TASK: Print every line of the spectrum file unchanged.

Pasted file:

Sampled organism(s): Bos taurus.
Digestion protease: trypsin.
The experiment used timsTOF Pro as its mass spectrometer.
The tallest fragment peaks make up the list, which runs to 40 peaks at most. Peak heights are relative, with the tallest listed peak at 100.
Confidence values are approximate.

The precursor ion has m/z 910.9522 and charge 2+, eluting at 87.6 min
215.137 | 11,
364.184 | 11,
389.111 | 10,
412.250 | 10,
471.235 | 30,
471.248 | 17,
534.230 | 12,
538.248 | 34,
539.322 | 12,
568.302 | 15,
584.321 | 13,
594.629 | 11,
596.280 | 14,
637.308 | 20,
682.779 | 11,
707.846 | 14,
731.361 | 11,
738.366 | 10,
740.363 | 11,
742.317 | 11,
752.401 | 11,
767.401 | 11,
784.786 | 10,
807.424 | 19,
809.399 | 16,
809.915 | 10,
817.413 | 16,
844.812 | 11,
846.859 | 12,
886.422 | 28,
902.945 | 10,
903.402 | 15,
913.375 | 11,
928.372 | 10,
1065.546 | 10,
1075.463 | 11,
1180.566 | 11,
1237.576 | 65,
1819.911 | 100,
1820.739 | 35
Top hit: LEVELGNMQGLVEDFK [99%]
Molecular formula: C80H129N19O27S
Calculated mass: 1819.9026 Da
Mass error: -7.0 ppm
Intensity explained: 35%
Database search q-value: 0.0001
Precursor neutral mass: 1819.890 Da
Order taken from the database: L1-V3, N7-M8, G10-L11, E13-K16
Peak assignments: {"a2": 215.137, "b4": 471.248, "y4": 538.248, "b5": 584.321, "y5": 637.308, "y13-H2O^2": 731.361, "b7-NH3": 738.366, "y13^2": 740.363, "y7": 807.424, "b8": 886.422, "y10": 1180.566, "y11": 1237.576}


Sampled organism(s): Bos taurus.
Digestion protease: trypsin.
The experiment used timsTOF Pro as its mass spectrometer.
The tallest fragment peaks make up the list, which runs to 40 peaks at most. Peak heights are relative, with the tallest listed peak at 100.
Confidence values are approximate.

The precursor ion has m/z 910.9522 and charge 2+, eluting at 87.6 min
215.137 | 11,
364.184 | 11,
389.111 | 10,
412.250 | 10,
471.235 | 30,
471.248 | 17,
534.230 | 12,
538.248 | 34,
539.322 | 12,
568.302 | 15,
584.321 | 13,
594.629 | 11,
596.280 | 14,
637.308 | 20,
682.779 | 11,
707.846 | 14,
731.361 | 11,
738.366 | 10,
740.363 | 11,
742.317 | 11,
752.401 | 11,
767.401 | 11,
784.786 | 10,
807.424 | 19,
809.399 | 16,
809.915 | 10,
817.413 | 16,
844.812 | 11,
846.859 | 12,
886.422 | 28,
902.945 | 10,
903.402 | 15,
913.375 | 11,
928.372 | 10,
1065.546 | 10,
1075.463 | 11,
1180.566 | 11,
1237.576 | 65,
1819.911 | 100,
1820.739 | 35
Top hit: LEVELGNMQGLVEDFK [99%]
Molecular formula: C80H129N19O27S
Calculated mass: 1819.9026 Da
Mass error: -7.0 ppm
Intensity explained: 35%
Database search q-value: 0.0001
Precursor neutral mass: 1819.890 Da
Order taken from the database: L1-V3, N7-M8, G10-L11, E13-K16
Peak assignments: {"a2": 215.137, "b4": 471.248, "y4": 538.248, "b5": 584.321, "y5": 637.308, "y13-H2O^2": 731.361, "b7-NH3": 738.366, "y13^2": 740.363, "y7": 807.424, "b8": 886.422, "y10": 1180.566, "y11": 1237.576}